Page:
Alexandrite laser may be tool of choice for hair removal

May 1, 2007

According to the American Society for Aesthetic Plastic Surgery, laser hair removal popularity has increased by 53 percent in one year, ranking it as the second most popular nonsurgical cosmetic procedure performed.

The importance of understanding the laser and light systems available for hair removal cannot be overemphasized, as this field continues to grow in popularity.

The alexandrite laser emits energy at a wavelength of 755 nm - well within the absorption spectrum for melanin. As melanin is the target chromophore for hair removal, this makes the laser a great device for removing hair.

Several groups have looked at the effectiveness and the side effects of the alexandrite laser for hair removal. Most reports indicate that the alexandrite is equally as effective as the diode laser for hair removal for skin types I through IV. With lighter hair, the alexandrite outperforms the Nd:YAG systems, and as far as tolerability, it is generally found to be less painful than the Nd:YAG.

Managing melanin absorption

There are pros and cons to using a laser that has a wavelength with a high absorption by melanin.

Laser energy from the alexandrite may be effectively absorbed by the melanin in the hair shaft, but it may also be absorbed by the melanin in the epidermis. Absorption by melanin in the skin by the laser will result in hypopigmentation. In fact, the Q-switched version of the alexandrite is very effectively used for pigment removal in tattoos and lentigines.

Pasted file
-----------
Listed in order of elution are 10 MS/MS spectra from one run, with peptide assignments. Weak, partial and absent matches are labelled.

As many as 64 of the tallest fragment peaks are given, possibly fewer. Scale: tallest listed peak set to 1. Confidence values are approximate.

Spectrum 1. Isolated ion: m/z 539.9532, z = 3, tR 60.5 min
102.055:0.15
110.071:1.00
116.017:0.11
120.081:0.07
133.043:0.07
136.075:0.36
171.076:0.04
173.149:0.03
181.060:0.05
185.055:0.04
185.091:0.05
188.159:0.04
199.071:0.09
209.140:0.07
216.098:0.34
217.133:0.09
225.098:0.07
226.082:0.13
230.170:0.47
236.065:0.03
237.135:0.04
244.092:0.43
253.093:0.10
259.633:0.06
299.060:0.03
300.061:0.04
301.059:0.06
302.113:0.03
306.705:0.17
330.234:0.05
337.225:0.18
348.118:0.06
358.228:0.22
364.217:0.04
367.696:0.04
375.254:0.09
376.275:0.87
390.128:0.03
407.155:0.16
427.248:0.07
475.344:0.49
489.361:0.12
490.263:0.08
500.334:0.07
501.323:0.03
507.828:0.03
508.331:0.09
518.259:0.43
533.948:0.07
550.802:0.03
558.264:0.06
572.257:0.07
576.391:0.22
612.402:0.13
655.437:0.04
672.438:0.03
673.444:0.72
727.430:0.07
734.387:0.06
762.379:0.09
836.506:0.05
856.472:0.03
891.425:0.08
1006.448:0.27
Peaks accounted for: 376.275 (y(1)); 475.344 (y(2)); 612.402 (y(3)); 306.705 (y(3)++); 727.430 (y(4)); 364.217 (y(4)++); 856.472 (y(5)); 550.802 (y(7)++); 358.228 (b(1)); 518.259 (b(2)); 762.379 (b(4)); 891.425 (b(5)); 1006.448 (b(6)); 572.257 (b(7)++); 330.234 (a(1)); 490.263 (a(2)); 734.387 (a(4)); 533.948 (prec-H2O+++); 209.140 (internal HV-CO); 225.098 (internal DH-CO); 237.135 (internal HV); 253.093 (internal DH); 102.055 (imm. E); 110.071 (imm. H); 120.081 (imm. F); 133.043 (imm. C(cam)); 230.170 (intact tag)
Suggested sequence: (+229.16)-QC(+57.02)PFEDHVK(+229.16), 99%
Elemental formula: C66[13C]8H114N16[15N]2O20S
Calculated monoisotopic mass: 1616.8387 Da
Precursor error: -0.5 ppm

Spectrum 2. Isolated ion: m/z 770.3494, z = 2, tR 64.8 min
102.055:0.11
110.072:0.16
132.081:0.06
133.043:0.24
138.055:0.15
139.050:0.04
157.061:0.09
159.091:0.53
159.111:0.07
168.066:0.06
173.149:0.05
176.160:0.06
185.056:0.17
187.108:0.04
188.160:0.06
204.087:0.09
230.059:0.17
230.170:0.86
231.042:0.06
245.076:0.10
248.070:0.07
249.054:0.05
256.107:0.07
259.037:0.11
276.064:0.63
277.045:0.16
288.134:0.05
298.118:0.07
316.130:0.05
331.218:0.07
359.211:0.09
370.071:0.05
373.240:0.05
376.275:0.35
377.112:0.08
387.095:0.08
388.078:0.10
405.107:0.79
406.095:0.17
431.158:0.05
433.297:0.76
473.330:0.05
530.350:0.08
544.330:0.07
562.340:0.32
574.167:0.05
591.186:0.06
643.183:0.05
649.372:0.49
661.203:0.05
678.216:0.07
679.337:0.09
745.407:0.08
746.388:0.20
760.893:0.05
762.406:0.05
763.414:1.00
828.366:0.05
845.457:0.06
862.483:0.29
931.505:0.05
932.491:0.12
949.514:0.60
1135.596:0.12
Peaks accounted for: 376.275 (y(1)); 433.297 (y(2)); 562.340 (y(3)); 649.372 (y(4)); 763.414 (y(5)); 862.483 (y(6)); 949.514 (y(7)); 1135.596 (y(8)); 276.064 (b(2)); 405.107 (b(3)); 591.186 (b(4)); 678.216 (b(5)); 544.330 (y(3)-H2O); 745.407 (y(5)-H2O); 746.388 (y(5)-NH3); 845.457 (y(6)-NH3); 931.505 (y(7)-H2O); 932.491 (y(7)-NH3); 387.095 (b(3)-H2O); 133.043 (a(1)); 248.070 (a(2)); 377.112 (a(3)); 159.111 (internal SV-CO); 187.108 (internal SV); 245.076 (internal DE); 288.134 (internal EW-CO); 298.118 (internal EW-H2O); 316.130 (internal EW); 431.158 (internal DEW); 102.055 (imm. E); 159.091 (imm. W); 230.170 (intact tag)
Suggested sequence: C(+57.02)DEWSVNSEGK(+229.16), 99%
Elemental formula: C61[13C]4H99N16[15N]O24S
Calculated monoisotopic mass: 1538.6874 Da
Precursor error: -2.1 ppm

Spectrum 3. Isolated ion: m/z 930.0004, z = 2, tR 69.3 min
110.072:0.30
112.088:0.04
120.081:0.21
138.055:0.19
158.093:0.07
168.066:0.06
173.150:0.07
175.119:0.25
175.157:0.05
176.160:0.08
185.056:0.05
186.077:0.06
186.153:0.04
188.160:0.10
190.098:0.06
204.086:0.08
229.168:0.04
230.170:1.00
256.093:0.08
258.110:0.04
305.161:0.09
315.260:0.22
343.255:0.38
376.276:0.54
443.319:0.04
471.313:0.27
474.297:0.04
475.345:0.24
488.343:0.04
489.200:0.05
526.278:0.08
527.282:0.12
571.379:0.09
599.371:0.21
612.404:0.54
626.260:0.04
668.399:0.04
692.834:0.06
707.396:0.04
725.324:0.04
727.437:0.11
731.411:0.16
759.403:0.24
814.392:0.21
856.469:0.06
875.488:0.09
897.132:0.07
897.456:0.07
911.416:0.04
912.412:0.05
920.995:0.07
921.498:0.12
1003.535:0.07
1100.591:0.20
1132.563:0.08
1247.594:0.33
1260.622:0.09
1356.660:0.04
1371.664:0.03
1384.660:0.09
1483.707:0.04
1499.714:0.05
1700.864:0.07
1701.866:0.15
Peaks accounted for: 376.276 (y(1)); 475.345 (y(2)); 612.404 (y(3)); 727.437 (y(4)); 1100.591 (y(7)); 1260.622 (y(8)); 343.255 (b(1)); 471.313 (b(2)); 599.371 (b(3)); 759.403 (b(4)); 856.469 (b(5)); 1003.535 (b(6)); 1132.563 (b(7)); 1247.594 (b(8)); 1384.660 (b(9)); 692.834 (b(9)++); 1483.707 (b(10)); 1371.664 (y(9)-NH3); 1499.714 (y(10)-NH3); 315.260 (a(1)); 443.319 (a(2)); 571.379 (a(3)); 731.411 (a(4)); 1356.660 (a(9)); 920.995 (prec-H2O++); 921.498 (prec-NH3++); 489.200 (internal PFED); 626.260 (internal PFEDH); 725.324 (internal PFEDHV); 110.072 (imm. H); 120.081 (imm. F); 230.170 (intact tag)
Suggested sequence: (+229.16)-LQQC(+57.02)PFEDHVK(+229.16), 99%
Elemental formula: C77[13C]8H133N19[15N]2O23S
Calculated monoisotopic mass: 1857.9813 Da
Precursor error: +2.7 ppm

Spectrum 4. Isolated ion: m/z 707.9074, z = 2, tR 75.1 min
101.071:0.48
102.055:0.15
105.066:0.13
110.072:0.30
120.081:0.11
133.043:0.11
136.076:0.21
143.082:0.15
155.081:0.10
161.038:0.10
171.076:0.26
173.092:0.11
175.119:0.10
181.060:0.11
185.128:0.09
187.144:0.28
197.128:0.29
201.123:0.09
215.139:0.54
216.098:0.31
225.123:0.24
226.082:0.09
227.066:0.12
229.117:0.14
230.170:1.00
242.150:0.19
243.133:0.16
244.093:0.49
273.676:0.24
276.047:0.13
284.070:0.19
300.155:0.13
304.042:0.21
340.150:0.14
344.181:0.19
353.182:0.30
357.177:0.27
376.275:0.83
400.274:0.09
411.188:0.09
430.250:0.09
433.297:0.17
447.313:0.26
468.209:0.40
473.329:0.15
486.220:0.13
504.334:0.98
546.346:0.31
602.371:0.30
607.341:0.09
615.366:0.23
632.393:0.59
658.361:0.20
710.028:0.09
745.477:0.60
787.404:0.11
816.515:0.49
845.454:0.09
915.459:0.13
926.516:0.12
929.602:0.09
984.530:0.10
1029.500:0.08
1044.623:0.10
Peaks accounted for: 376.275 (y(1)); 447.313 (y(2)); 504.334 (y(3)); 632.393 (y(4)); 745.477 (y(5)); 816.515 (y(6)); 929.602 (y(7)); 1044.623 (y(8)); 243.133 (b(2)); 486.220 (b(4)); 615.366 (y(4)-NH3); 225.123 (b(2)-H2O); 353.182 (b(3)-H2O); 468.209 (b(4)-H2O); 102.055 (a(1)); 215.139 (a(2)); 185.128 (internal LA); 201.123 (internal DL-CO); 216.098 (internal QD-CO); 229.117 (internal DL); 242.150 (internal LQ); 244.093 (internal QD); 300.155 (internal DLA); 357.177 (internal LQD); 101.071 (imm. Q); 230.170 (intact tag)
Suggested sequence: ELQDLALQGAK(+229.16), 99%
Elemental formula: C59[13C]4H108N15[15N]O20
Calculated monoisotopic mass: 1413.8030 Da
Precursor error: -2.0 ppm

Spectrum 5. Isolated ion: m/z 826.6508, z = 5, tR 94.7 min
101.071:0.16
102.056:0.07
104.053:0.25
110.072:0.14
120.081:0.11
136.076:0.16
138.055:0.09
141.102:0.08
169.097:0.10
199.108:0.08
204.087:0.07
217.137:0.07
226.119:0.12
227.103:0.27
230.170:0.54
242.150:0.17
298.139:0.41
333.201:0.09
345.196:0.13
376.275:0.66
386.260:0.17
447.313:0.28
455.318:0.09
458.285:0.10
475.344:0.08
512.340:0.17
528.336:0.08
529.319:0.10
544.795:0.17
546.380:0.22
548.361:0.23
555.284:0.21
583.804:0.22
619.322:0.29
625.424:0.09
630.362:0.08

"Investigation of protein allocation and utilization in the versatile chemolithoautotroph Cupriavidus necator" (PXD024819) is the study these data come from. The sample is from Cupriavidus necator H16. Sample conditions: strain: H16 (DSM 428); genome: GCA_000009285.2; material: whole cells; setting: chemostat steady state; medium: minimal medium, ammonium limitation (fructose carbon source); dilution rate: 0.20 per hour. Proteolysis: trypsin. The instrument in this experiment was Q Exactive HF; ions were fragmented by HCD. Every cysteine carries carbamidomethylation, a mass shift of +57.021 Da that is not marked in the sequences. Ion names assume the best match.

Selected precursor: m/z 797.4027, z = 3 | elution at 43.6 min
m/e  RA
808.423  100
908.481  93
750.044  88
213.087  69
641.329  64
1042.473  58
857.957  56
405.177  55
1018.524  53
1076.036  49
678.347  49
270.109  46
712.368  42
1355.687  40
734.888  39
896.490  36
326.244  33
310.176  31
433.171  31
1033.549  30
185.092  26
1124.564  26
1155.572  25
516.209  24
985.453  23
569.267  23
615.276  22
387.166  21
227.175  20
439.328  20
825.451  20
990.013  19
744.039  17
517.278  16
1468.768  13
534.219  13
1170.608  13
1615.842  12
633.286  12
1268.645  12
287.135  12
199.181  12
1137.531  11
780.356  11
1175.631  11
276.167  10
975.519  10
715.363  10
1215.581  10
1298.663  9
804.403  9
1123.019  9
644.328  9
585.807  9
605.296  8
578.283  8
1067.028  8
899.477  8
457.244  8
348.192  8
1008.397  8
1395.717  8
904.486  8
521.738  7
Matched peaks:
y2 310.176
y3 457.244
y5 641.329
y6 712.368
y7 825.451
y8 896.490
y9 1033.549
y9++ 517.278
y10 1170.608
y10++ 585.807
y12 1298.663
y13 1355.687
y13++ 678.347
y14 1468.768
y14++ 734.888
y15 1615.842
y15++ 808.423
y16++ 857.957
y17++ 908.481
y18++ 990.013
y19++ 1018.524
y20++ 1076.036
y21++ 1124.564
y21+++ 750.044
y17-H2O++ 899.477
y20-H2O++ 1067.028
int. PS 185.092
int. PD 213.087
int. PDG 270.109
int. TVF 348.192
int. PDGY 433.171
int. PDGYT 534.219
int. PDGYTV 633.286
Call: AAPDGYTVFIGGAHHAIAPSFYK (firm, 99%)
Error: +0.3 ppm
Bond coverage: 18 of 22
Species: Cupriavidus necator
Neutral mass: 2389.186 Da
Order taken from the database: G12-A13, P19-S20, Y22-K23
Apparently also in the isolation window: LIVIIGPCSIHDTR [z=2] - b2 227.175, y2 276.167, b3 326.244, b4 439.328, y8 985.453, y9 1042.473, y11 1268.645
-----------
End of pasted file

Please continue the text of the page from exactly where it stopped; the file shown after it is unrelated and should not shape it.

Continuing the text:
Post-inflammatory hyperpigmentation can also be seen in the darker skin types when using the alexandrite laser. Most of these complications are reversible. Patient selection needs to be done carefully. In our practice we seldom initially use the alexandrite on skin types IV and darker. When it is used on these darker skin types, pigmentary side effects can be expected.

In general, most of these are temporary in nature. Treatment of non-sun-exposed areas, such as the axillae, will generally result in much fewer complications than treatment of sun-exposed areas such as the legs or face. Altered pigmentation in the area of treatment delays further laser treatment and definitely results in a dissatisfied, if not completely unhappy, patient.

Another way of reducing pigment complications with the alexandrite is to increase cooling to the epidermis. Most alexandrite systems have adjustable cooling mechanisms, allowing the user to increase the length of the cryogen spray when using on darker skin types, or lengthening the contact time of a cooling tip. Dover et al showed that the benefits of cooling are apparent with a cryogen spray duration of 20 to 60 ms. No added benefit was seen with a spray duration longer than 60 ms.

Another factor making the alexandrite laser less user-friendly for darker skin types is its relatively fixed pulse width. Most of the diode lasers available now have adjustable pulse widths, in the super long pulse range. The typical alexandrite has a pulse width of 2 to 40 ms, whereas some of the long-pulsed diodes have pulse widths up to 1,000 ms. This has the potential to make the diode a more "epidermally protective" laser hair removal system. One study showed that by lengthening the pulse duration on the 755 nm laser, there was a trend toward less post-treatment erythema and pigmentation without the sacrifice of efficacy.

Another way to protect the epidermis is to lower the fluence of the laser. However, we know that the higher the fluence used, the more effective the hair removal. So, if the patient's skin can only tolerate the laser at a very low fluence, it is best to switch to a longer-wavelength laser.

Alexandrite's advantages